8. #7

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    Nice pair of old Gibsons. I'm sure you're glad to have them both home and back together!

    I have a '52 ES-150 that has a thin laminate top like yours.
    It is surprisingly light and a pleasure to play and hear.
    I'd imagine if I was playing this one at higher volume in the wrong room it would likely have feedback tendencies, but since I don't thats not an issue.

    I haven't had many other 50's Gibson electric archtops to compare, but have heard people here mention that earlier 50's ES-175's also had thinner ply tops.

    My carved acoustic '45 L-7 (see avatar) has a thicker top and is actually a heavier guitar than the ES-150!
    I'm sure thats why it makes such an excellent electric guitar with the floating McCarty pickguard/pickup.

    I play some early 17" electric Guilds from '53....heavier guitars that have very thick laminate tops, and it seems likely that they were built that way to avoid feedback issues. Guild first entered the market at that time with a line of electric archtops (no acoustics at first). Probably made to appeal to jazz players of the day.

  9. #8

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    Interesting......where/how are you measuring? I have a 49 ES 150. As noted, the accepted lore is that the earlier laminates were thinner. I used digital calipers to measure at the widest part of the f hole and got something a bit over 5 mm. I would have expected something more in line with your 53. Maybe I should measure at the top of the f hole?

  10. #9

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    Interesting Difference: Gibson ES-125 '57 vs. ES-150 '53......-20200827_142436-jpg[
    Attached Images Attached Images Interesting Difference: Gibson ES-125 '57 vs. ES-150 '53......-20200827_142821-jpg 

  11. #10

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    Quote Originally Posted by kevmoga
    Interesting......where/how are you measuring? I have a 49 ES 150. As noted, the accepted lore is that the earlier laminates were thinner. I used digital calipers to measure at the widest part of the f hole and got something a bit over 5 mm. I would have expected something more in line with your 53. Maybe I should measure at the top of the f hole?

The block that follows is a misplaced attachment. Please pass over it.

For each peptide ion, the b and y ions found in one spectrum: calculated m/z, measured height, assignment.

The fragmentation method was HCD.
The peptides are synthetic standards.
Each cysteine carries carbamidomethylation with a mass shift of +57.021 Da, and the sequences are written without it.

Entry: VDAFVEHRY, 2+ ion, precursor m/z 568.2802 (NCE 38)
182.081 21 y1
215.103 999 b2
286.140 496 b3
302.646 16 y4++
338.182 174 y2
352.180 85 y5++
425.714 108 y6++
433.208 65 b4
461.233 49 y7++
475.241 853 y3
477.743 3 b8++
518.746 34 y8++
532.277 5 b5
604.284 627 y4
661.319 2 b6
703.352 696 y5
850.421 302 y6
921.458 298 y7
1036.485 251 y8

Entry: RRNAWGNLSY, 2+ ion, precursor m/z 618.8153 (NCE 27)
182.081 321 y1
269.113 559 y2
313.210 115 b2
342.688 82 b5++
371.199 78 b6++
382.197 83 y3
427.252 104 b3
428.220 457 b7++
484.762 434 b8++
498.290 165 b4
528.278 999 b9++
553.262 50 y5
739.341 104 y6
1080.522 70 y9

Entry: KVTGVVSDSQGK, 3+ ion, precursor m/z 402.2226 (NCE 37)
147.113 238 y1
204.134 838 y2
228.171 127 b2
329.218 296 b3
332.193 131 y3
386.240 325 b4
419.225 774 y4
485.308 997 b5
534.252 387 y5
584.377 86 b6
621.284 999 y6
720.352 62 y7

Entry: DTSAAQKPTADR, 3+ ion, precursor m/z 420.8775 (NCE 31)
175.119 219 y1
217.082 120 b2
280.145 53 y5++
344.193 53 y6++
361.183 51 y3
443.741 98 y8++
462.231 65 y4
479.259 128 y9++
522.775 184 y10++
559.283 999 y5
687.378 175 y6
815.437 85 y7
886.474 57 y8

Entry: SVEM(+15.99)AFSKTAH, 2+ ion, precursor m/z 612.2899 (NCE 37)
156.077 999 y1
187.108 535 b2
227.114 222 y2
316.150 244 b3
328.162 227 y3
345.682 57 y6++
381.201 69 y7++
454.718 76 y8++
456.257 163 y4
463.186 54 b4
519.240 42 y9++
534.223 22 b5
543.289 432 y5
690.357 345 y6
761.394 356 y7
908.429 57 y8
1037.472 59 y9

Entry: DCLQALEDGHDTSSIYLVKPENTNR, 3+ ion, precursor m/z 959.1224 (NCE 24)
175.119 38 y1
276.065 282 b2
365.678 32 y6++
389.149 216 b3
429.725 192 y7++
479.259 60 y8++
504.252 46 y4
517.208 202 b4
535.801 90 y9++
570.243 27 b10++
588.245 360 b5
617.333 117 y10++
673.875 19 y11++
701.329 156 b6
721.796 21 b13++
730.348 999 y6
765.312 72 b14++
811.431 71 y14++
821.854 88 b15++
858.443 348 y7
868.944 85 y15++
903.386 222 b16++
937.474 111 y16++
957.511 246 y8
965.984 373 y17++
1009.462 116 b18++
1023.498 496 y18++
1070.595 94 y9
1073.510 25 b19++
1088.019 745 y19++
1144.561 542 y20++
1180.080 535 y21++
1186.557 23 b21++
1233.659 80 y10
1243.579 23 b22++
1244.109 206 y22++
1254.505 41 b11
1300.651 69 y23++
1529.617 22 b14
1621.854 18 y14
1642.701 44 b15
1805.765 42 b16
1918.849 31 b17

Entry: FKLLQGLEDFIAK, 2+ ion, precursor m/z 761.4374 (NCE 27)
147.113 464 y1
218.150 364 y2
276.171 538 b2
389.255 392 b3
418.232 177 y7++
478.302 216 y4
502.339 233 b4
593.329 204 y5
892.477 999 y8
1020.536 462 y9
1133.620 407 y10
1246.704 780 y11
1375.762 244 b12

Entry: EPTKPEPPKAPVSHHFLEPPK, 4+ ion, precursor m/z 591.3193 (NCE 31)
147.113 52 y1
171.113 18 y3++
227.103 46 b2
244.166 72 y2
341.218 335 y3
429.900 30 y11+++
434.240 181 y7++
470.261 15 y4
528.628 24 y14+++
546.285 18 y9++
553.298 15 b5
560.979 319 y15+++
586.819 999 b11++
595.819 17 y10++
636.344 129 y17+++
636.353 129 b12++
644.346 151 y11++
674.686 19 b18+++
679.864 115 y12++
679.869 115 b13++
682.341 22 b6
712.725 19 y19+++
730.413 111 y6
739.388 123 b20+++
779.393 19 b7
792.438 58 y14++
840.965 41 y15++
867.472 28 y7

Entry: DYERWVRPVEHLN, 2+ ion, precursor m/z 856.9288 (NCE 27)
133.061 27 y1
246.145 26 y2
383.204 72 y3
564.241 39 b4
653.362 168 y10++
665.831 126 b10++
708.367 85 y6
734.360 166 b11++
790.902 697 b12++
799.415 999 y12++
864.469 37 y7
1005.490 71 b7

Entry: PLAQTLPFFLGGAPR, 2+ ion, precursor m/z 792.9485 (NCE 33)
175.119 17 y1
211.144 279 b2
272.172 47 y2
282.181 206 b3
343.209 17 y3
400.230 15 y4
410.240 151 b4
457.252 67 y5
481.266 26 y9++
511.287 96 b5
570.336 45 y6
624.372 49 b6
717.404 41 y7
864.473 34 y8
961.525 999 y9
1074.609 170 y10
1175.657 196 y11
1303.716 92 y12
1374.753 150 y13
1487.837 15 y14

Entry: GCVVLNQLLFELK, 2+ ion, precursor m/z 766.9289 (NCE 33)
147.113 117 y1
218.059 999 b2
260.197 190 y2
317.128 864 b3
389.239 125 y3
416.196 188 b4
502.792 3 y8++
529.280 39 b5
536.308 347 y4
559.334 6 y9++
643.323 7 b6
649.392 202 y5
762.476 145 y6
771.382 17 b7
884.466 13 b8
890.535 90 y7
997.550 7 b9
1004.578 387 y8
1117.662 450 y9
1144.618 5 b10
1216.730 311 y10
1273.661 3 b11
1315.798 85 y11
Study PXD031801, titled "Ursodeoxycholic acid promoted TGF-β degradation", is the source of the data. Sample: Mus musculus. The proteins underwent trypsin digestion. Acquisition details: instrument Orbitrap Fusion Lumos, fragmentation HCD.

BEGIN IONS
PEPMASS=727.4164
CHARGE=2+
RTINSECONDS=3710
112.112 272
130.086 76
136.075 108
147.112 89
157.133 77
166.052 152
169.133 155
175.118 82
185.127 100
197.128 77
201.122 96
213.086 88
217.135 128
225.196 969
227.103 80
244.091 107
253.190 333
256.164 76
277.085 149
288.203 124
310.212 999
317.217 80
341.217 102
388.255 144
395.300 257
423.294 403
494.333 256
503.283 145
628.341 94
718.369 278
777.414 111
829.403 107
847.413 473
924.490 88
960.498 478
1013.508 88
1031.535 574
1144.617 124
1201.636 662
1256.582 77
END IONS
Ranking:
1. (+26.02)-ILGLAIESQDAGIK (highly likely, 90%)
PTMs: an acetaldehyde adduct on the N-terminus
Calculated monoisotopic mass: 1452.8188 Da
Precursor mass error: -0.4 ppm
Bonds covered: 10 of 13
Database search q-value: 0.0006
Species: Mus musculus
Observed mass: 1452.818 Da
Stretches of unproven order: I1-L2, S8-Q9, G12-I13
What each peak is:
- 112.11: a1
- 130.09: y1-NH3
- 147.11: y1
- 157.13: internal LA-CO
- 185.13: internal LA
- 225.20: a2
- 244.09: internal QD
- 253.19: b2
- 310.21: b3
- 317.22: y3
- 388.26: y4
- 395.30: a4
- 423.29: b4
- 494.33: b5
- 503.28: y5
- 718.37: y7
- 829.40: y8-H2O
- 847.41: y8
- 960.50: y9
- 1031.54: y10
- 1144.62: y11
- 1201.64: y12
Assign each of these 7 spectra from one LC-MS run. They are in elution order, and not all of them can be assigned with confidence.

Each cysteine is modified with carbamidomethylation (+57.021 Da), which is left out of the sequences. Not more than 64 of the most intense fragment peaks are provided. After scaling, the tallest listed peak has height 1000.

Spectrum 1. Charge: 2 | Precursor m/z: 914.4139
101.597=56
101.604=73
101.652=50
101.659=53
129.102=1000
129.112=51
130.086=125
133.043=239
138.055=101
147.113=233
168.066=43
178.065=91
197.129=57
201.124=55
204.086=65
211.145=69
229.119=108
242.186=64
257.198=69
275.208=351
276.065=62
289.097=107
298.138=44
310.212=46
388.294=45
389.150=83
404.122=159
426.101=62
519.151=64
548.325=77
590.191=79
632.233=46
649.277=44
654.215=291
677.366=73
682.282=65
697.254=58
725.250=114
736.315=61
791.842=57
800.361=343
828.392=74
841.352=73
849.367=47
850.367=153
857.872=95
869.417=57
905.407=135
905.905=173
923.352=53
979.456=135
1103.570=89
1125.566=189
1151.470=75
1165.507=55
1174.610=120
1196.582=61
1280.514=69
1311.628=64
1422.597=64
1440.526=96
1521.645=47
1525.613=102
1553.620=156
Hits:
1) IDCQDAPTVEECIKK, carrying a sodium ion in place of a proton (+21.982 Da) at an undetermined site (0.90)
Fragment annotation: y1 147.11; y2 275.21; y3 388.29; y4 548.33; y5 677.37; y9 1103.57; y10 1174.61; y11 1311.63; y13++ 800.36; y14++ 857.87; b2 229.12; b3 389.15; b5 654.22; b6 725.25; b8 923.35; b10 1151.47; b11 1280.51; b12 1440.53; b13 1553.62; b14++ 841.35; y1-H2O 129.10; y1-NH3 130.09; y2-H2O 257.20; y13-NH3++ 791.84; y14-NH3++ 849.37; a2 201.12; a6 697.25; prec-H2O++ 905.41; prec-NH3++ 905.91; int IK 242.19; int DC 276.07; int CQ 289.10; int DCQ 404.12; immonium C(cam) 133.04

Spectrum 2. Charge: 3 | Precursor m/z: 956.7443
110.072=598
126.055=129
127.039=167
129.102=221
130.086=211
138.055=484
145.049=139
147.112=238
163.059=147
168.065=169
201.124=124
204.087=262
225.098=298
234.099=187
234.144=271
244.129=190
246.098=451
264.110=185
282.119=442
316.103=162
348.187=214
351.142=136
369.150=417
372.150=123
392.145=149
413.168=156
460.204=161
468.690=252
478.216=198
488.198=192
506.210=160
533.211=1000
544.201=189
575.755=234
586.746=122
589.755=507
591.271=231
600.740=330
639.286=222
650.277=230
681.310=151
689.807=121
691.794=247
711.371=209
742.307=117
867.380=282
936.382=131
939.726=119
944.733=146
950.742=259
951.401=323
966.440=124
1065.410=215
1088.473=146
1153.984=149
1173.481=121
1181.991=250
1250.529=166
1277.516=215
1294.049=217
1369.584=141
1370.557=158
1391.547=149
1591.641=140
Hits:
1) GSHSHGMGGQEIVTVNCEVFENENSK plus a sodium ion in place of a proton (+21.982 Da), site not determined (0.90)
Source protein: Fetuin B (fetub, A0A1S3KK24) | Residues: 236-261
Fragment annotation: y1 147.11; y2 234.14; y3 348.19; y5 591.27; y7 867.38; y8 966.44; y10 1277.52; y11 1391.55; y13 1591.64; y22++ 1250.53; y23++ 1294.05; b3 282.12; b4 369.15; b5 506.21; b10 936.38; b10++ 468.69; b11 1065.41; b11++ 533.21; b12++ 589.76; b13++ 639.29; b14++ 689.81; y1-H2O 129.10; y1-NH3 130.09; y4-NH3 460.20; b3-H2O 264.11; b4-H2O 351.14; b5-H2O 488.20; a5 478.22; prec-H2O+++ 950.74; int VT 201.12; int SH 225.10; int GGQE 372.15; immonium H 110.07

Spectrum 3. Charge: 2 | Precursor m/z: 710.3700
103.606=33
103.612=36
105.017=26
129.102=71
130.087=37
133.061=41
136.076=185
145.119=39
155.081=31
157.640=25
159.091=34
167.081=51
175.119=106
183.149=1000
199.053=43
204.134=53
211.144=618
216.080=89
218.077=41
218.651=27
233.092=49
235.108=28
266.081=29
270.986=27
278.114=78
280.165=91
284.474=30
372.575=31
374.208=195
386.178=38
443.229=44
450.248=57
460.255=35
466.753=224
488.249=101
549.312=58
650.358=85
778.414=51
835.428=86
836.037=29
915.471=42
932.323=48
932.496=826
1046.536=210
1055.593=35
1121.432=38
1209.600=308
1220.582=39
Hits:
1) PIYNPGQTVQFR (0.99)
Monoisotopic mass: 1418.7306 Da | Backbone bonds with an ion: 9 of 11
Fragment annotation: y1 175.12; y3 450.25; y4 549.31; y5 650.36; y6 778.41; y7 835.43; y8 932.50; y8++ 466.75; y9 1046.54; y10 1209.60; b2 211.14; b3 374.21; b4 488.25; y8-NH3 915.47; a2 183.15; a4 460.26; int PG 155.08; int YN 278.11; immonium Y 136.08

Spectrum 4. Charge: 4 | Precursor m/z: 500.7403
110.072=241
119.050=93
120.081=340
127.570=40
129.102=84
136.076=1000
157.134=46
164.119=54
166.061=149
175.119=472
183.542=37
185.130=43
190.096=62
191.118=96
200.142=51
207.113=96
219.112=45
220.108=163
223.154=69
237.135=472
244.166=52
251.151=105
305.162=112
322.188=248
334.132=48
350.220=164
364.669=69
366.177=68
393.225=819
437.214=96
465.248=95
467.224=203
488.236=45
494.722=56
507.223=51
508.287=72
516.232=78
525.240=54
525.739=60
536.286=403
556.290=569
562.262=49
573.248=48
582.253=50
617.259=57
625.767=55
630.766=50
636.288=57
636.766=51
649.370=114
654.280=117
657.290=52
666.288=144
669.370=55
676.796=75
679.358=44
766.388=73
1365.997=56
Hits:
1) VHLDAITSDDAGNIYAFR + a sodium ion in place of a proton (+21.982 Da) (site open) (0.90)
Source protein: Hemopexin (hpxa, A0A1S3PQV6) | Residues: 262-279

Hopefully you can see from the picture that I measured in the same spot but it's so clear that the whole Top on the both guitars are uniform and one is very thin and 1 is very thick. The ES125 is actually heavier than the 150 due to the thick top.

  12. #11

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    That's basically how I'm measuring.....just went and tried again and still get about 5.5 mm. I know it's a 49 - FON numbers check out and the neck has dots instead of parallelograms. I'd be curious to know if anyone else has run across older ES 1xx examples with thicker tops.

  13. #12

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    This thriller had a slow start but now the top, sorry, plot, is thickening. For comparison, my ES-175 1959 VOS is 5.25 mm, a 2007 Benedetto Bravo 4.65 mm and an Ibanez AFJ91 5.01 mm. The 5th Avenue is not where there rest are but definitely thinner. The Bravo and AFJ have a spruce veneer on top; I'm beginning to understand why the budget-price AFJ sounded so good on an outdoor gig earlier tonight.

  14. #13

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    One more: Epi Emperor Regent, MIC -99: 5.5 mm. Seems that 5-6 mm is where most archtops with PUs land.

  15. #14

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    A couple more data points. My single pu Heritage 575 with a carved spruce top ranges between 4 and 5 mm, the thicker measurements on the treble side. Sadowsky semi (laminate) averaged about 3.5.

  16. #15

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    Quote Originally Posted by kevmoga
    A couple more data points. My single pu Heritage 575 with a carved spruce top ranges between 4 and 5 mm, the thicker measurements on the treble side. Sadowsky semi (laminate) averaged about 3.5.
    Wow, those a thin, especially the Sadowsky.

  17. #16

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    Anyone have a laminated archtop that is thinner than 3.16mm?

  18. #17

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    More information to contribute;
    1960 ES-125TDC, 4.6mm top
    1951 ES-350, 6.1mm top
    Go figure…